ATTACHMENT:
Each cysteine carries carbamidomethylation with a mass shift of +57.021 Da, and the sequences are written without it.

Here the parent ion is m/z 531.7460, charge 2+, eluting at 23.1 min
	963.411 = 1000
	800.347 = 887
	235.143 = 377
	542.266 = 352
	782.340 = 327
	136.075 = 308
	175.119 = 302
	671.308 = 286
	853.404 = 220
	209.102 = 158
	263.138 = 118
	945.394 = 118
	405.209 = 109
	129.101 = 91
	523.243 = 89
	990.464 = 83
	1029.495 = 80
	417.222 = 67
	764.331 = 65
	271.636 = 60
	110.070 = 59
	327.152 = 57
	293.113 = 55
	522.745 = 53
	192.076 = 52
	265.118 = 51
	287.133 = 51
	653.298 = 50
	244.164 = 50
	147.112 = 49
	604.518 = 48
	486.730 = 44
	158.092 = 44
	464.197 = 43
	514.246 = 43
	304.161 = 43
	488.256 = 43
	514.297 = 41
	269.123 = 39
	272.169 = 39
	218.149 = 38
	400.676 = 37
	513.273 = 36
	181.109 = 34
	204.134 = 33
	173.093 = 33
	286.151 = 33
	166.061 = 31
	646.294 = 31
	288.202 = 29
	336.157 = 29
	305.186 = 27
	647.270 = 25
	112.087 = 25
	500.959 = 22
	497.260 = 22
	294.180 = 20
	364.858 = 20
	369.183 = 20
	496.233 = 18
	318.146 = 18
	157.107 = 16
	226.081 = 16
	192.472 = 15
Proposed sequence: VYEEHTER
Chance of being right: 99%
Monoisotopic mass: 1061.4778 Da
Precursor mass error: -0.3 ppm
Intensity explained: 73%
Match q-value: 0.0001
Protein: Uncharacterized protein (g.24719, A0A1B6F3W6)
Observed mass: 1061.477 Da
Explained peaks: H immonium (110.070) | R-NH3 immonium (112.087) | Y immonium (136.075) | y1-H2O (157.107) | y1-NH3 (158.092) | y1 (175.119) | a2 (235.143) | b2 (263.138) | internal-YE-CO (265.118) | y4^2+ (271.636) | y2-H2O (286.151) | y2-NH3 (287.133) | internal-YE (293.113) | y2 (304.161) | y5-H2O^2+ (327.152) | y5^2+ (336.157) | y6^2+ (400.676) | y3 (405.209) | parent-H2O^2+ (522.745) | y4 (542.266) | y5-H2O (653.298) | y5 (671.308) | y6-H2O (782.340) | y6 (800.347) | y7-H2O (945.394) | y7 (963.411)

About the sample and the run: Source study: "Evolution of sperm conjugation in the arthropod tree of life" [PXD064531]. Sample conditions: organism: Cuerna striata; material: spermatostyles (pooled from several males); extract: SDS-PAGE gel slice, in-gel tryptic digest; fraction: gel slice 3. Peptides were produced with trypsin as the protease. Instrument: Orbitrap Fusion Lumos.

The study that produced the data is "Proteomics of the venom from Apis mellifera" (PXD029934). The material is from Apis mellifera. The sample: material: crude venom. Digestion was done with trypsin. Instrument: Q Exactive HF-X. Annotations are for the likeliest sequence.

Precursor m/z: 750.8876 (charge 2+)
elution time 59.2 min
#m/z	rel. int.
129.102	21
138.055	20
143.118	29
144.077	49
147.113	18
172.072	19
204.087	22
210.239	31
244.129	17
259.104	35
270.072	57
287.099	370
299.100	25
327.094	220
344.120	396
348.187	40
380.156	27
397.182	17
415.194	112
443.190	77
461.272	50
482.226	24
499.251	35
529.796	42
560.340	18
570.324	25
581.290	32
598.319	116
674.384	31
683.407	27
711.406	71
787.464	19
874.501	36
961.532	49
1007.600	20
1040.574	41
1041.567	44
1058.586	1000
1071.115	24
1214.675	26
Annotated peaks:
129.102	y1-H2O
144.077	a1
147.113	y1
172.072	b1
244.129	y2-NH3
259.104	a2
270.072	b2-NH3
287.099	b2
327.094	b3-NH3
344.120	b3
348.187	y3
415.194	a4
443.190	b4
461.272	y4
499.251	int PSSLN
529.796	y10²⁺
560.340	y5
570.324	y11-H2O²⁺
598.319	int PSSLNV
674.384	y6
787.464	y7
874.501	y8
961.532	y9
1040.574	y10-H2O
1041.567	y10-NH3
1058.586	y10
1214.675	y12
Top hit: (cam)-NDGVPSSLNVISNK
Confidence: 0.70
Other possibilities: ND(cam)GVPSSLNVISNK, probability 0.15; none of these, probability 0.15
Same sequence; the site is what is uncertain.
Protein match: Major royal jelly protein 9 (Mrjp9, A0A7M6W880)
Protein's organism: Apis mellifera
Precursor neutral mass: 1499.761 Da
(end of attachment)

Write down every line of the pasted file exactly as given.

Each cysteine carries carbamidomethylation with a mass shift of +57.021 Da, and the sequences are written without it.

Here the parent ion is m/z 531.7460, charge 2+, eluting at 23.1 min
	963.411 = 1000
	800.347 = 887
	235.143 = 377
	542.266 = 352
	782.340 = 327
	136.075 = 308
	175.119 = 302
	671.308 = 286
	853.404 = 220
	209.102 = 158
	263.138 = 118
	945.394 = 118
	405.209 = 109
	129.101 = 91
	523.243 = 89
	990.464 = 83
	1029.495 = 80
	417.222 = 67
	764.331 = 65
	271.636 = 60
	110.070 = 59
	327.152 = 57
	293.113 = 55
	522.745 = 53
	192.076 = 52
	265.118 = 51
	287.133 = 51
	653.298 = 50
	244.164 = 50
	147.112 = 49
	604.518 = 48
	486.730 = 44
	158.092 = 44
	464.197 = 43
	514.246 = 43
	304.161 = 43
	488.256 = 43
	514.297 = 41
	269.123 = 39
	272.169 = 39
	218.149 = 38
	400.676 = 37
	513.273 = 36
	181.109 = 34
	204.134 = 33
	173.093 = 33
	286.151 = 33
	166.061 = 31
	646.294 = 31
	288.202 = 29
	336.157 = 29
	305.186 = 27
	647.270 = 25
	112.087 = 25
	500.959 = 22
	497.260 = 22
	294.180 = 20
	364.858 = 20
	369.183 = 20
	496.233 = 18
	318.146 = 18
	157.107 = 16
	226.081 = 16
	192.472 = 15
Proposed sequence: VYEEHTER
Chance of being right: 99%
Monoisotopic mass: 1061.4778 Da
Precursor mass error: -0.3 ppm
Intensity explained: 73%
Match q-value: 0.0001
Protein: Uncharacterized protein (g.24719, A0A1B6F3W6)
Observed mass: 1061.477 Da
Explained peaks: H immonium (110.070) | R-NH3 immonium (112.087) | Y immonium (136.075) | y1-H2O (157.107) | y1-NH3 (158.092) | y1 (175.119) | a2 (235.143) | b2 (263.138) | internal-YE-CO (265.118) | y4^2+ (271.636) | y2-H2O (286.151) | y2-NH3 (287.133) | internal-YE (293.113) | y2 (304.161) | y5-H2O^2+ (327.152) | y5^2+ (336.157) | y6^2+ (400.676) | y3 (405.209) | parent-H2O^2+ (522.745) | y4 (542.266) | y5-H2O (653.298) | y5 (671.308) | y6-H2O (782.340) | y6 (800.347) | y7-H2O (945.394) | y7 (963.411)

About the sample and the run: Source study: "Evolution of sperm conjugation in the arthropod tree of life" [PXD064531]. Sample conditions: organism: Cuerna striata; material: spermatostyles (pooled from several males); extract: SDS-PAGE gel slice, in-gel tryptic digest; fraction: gel slice 3. Peptides were produced with trypsin as the protease. Instrument: Orbitrap Fusion Lumos.

The study that produced the data is "Proteomics of the venom from Apis mellifera" (PXD029934). The material is from Apis mellifera. The sample: material: crude venom. Digestion was done with trypsin. Instrument: Q Exactive HF-X. Annotations are for the likeliest sequence.

Precursor m/z: 750.8876 (charge 2+)
elution time 59.2 min
#m/z	rel. int.
129.102	21
138.055	20
143.118	29
144.077	49
147.113	18
172.072	19
204.087	22
210.239	31
244.129	17
259.104	35
270.072	57
287.099	370
299.100	25
327.094	220
344.120	396
348.187	40
380.156	27
397.182	17
415.194	112
443.190	77
461.272	50
482.226	24
499.251	35
529.796	42
560.340	18
570.324	25
581.290	32
598.319	116
674.384	31
683.407	27
711.406	71
787.464	19
874.501	36
961.532	49
1007.600	20
1040.574	41
1041.567	44
1058.586	1000
1071.115	24
1214.675	26
Annotated peaks:
129.102	y1-H2O
144.077	a1
147.113	y1
172.072	b1
244.129	y2-NH3
259.104	a2
270.072	b2-NH3
287.099	b2
327.094	b3-NH3
344.120	b3
348.187	y3
415.194	a4
443.190	b4
461.272	y4
499.251	int PSSLN
529.796	y10²⁺
560.340	y5
570.324	y11-H2O²⁺
598.319	int PSSLNV
674.384	y6
787.464	y7
874.501	y8
961.532	y9
1040.574	y10-H2O
1041.567	y10-NH3
1058.586	y10
1214.675	y12
Top hit: (cam)-NDGVPSSLNVISNK
Confidence: 0.70
Other possibilities: ND(cam)GVPSSLNVISNK, probability 0.15; none of these, probability 0.15
Same sequence; the site is what is uncertain.
Protein match: Major royal jelly protein 9 (Mrjp9, A0A7M6W880)
Protein's organism: Apis mellifera
Precursor neutral mass: 1499.761 Da